Example for evaluating relative free
storage capacity of devices (RFSC)
The above example shows that the formulas discussed above provide a quantitative evaluation for selecting a storage device for any incoming data.
Logical Storage Matching
After physical storage matching, candidate storage devices may further be filtered by a logical storage matching process. Logical storage matching is designed to utilise descriptive metadata to arrange incoming data on an appropriate device.
In principle all kinds of MD-based matching are acceptable. Both predefined and updated MD matching strategies can be applied for logical storage matching. The purpose of the logical storage matching strategy is to provide maximal opportunity to the user to allow saving data to a well-sorted storage device.
For a practical system application, a metadata-based matching method is possible, as shown in
As shown in
Exemplary Scenarios and Their Flow of Messages and Control Metadata
Below, a few simple scenarios that describe possible applications of the DSS are given for demonstrating the feasibility of the system model and the control language required for distributed storage management, including exemplary associated messages and control metadata. The scenarios are based on an example network for distributed storage, as shown in
Scenario 1: Copying Content in Case of Capacity Limitations and Well-Balanced Usage of Storage Capacity in a Network
The user wants to copy content stored on P to any of the stationary storage devices S0, . . . ,S3. The content is copied to the stationary device offering the highest amount of free storage capacity. In another embodiment, the content is copied to the device offering the best-matching amount of free storage capacity, i.e. the device with a minimum of remaining capacity, so that the gap is optimally utilized.
Scenario 2: Pause and Resume, and Trick Modes (Fast Forward, Slow Motion)
While transferring content stored on S1 to P (e.g. for watching the content on a display device P), the user (through S0) pauses the transfer (e.g. playback) and resumes it after a few minutes. Later, during the playback at normal speed again, the user selects some trick playback such as fast forward or slow motion (maybe also thumbnails browsing, video grouping scene browsing etc.). Device S1 is checked for its trick mode capabilities, and if confirmed, device S0 sends a fast forward request message to device S1 to make it change to the desired fast forward mode and speed.
Scenario 3: Multitasking with Simultaneous Read and Write (Recording and Playback) from/to One Storage Device S1
A node S1 runs two tasks simultaneously: recording a piece of content received from S2, and playback of another piece of content to P.
Scenario 4: Simultaneous Read and Write with Tasks Conflict and Delayed Transfer
Similar to scenario 2, a user wants to set up a record transfer from S2 to S1, and device capabilities allow this to happen. But before initiating the transfer, another user has started another playback transfer from S to P so that the free transfer rate of S1 is no longer sufficient to facilitate the transfer from S2 to S1, and this transfer is denied. The user decides to schedule that transfer to happen at a later time. The transfer from S2 to S1 is now set up accordingly.
Scenario 5: Plugging and Unplugging of Devices
The user plugs his portable device (P) into the existing network consisting of devices S0, . . . ,S3 and unplugs it later. “Soft unplugging” initiated through software and “hard unplugging” by forced disconnection are distinguished.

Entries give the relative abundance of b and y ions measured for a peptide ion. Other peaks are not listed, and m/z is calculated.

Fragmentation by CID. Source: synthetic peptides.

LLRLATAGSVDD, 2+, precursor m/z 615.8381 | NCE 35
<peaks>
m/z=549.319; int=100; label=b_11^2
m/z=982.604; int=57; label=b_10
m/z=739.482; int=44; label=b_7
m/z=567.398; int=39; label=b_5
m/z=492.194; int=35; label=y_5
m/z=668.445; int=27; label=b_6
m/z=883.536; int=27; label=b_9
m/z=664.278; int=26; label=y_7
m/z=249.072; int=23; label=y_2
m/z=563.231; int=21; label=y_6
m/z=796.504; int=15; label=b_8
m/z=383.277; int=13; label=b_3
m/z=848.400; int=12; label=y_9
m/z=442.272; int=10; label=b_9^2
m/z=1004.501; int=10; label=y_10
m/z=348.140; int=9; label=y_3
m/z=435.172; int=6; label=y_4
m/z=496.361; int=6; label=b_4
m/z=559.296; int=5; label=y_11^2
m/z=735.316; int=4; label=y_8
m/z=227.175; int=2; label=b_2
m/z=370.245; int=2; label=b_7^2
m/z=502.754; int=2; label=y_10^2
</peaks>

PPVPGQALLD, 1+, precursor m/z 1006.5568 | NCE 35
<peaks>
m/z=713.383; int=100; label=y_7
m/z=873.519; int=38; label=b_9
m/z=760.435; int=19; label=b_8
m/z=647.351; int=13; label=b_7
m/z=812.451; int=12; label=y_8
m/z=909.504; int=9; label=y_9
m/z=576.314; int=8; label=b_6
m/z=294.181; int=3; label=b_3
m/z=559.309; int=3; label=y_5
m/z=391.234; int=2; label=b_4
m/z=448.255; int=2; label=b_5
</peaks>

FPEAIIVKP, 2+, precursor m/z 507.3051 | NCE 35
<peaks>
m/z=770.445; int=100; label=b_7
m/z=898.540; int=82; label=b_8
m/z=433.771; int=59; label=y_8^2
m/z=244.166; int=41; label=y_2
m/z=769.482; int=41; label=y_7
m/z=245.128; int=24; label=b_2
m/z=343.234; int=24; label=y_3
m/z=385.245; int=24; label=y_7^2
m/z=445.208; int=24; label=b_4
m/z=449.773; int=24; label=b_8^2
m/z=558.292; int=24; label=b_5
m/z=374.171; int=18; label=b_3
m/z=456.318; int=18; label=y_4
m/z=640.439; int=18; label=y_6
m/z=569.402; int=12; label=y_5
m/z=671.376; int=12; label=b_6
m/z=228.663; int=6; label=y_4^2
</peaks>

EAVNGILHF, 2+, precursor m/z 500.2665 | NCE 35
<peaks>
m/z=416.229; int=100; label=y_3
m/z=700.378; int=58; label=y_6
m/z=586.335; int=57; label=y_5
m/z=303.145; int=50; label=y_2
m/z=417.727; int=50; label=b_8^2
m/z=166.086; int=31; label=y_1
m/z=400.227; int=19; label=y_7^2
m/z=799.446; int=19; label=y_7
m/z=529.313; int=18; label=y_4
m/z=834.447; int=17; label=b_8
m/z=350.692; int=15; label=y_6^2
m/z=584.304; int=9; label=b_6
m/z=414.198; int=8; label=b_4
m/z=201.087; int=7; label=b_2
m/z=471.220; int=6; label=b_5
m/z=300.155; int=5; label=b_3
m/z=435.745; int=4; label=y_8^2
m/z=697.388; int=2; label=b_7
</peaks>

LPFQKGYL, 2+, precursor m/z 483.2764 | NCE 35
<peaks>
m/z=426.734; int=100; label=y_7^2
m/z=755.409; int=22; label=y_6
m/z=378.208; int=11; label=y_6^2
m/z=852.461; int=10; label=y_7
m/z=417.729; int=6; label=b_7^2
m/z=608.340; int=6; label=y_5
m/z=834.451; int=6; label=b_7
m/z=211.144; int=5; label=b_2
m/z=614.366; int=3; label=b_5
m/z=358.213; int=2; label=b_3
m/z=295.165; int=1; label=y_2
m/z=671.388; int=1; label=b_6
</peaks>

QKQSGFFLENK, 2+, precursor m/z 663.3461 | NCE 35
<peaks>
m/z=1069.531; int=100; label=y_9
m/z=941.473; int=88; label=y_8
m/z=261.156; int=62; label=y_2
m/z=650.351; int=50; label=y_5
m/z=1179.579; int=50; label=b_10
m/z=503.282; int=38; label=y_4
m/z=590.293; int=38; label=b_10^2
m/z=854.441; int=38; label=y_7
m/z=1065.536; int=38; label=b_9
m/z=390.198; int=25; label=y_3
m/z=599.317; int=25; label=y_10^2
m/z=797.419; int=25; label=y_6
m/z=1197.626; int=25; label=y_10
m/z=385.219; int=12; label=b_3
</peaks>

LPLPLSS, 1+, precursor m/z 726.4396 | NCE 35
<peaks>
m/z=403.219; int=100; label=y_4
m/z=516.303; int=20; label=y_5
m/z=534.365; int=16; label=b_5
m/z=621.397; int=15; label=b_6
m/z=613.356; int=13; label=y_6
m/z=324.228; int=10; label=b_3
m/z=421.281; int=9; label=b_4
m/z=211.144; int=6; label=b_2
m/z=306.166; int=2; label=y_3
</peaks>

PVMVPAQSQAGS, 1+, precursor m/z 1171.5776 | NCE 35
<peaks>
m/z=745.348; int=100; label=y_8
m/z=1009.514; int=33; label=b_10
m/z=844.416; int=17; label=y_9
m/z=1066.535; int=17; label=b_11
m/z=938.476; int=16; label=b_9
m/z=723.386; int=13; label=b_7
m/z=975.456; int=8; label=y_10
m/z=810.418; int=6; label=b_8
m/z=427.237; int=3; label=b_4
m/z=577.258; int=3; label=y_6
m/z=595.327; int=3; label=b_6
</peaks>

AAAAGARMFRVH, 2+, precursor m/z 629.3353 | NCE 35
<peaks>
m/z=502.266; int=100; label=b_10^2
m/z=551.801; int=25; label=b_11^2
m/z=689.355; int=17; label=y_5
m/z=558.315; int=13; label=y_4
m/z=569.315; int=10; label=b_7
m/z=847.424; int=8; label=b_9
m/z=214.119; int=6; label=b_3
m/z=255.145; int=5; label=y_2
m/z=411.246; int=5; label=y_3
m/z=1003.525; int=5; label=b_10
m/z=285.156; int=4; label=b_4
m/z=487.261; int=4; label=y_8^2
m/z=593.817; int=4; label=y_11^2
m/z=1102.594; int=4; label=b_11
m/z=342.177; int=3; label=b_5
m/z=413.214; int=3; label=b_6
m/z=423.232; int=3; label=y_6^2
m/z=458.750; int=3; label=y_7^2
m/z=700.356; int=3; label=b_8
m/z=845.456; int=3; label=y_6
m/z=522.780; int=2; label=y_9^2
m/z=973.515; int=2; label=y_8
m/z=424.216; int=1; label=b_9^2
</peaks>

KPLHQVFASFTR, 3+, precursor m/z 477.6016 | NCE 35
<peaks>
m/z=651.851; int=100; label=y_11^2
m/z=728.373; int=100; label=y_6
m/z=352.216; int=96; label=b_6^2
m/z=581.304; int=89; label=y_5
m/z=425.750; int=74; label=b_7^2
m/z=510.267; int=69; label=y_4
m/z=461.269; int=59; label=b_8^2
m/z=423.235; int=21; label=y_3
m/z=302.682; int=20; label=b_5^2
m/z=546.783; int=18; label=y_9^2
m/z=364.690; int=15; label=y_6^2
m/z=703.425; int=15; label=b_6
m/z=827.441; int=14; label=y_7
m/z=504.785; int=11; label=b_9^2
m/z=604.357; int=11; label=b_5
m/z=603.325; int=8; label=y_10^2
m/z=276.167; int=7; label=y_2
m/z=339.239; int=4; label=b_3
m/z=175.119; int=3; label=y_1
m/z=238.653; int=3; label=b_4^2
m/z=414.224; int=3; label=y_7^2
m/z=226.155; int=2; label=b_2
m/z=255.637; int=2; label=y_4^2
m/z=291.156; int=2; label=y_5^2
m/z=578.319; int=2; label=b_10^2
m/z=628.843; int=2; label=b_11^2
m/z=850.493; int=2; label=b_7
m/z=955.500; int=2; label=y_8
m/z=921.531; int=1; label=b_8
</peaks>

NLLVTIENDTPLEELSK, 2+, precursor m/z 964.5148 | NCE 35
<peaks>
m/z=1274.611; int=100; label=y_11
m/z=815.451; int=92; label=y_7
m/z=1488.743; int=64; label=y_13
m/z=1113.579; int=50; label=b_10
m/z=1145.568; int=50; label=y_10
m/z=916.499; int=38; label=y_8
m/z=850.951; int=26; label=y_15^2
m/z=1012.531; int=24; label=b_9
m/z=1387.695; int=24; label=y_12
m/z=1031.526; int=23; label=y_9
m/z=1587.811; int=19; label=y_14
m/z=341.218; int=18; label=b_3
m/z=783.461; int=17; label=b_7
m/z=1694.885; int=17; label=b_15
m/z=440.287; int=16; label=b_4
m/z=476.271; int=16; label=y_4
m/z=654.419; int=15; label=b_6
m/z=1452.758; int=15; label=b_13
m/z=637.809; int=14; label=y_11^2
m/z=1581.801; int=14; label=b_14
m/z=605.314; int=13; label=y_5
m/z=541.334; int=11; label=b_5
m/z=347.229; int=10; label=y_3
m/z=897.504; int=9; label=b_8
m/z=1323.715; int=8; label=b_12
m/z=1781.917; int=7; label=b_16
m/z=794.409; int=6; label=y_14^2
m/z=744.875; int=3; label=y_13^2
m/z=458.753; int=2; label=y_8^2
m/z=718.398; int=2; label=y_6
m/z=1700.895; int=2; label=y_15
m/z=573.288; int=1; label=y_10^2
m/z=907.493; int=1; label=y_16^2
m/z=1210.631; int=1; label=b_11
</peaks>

Scenario 6: Simultaneous Read and Write with Tasks Conflict and Non-Real-Time Transfer
Similar to scenario 4, except that instead of a delayed transfer a non-real-time transfer is carried out: The content is transferred as a file at a lower bit rate and consequently over a longer time, the product, which is the storage space, remains constant.
Scenario 7: Recording with Content Splitting
A piece of content is recorded and spread over several nodes since none of them is able to store the whole content.
Scenario 8: Playback of Split Content
A piece of content spread over several nodes is played back seamlessly.
Scenario 9: Instantaneous Recording with Later Content Splitting
Recording is started on one node while the end is no yet know, and when the device is almost full, recording is continued on another node.
Scenario 10: Content Deletion
A piece of content that has been searched and found is now deleted.
Scenario 11: Multicast/Broadcast
A piece of content is transferred to several (multicast) or all nodes (broadcast) simultaneously.
Scenario 12: Transfer Interruption and Resumption
Transfer of a piece of content is interrupted since the source or destination becomes unavailable temporarily due to hard unplugging. Three plus two cases are distinguished, and in two of them the transfer is resumed from the point where it has been interrupted.
The following constructs may exemplarily refer to the above-mentioned peer-to-peer technology layer, or another corresponding layer. In realising the scenarios given above, different messages or tasks are used along with specific control metadata contained in them as message parameters or arguments. For the ease of writing, messages are represented by message name and arguments, e.g. DeviceCapabilitiesInformation (Sender, Receiver, TaskID, DeviceType, DeviceServices, MaxBitRate, FreeStorageCapacity, . . . ). While every message has its own MessageID, the MessageID is omitted in the above representation for simplicity.
For each scenario, the initial condition is given first, followed by the detailed description of the scenario, and finally the message flow.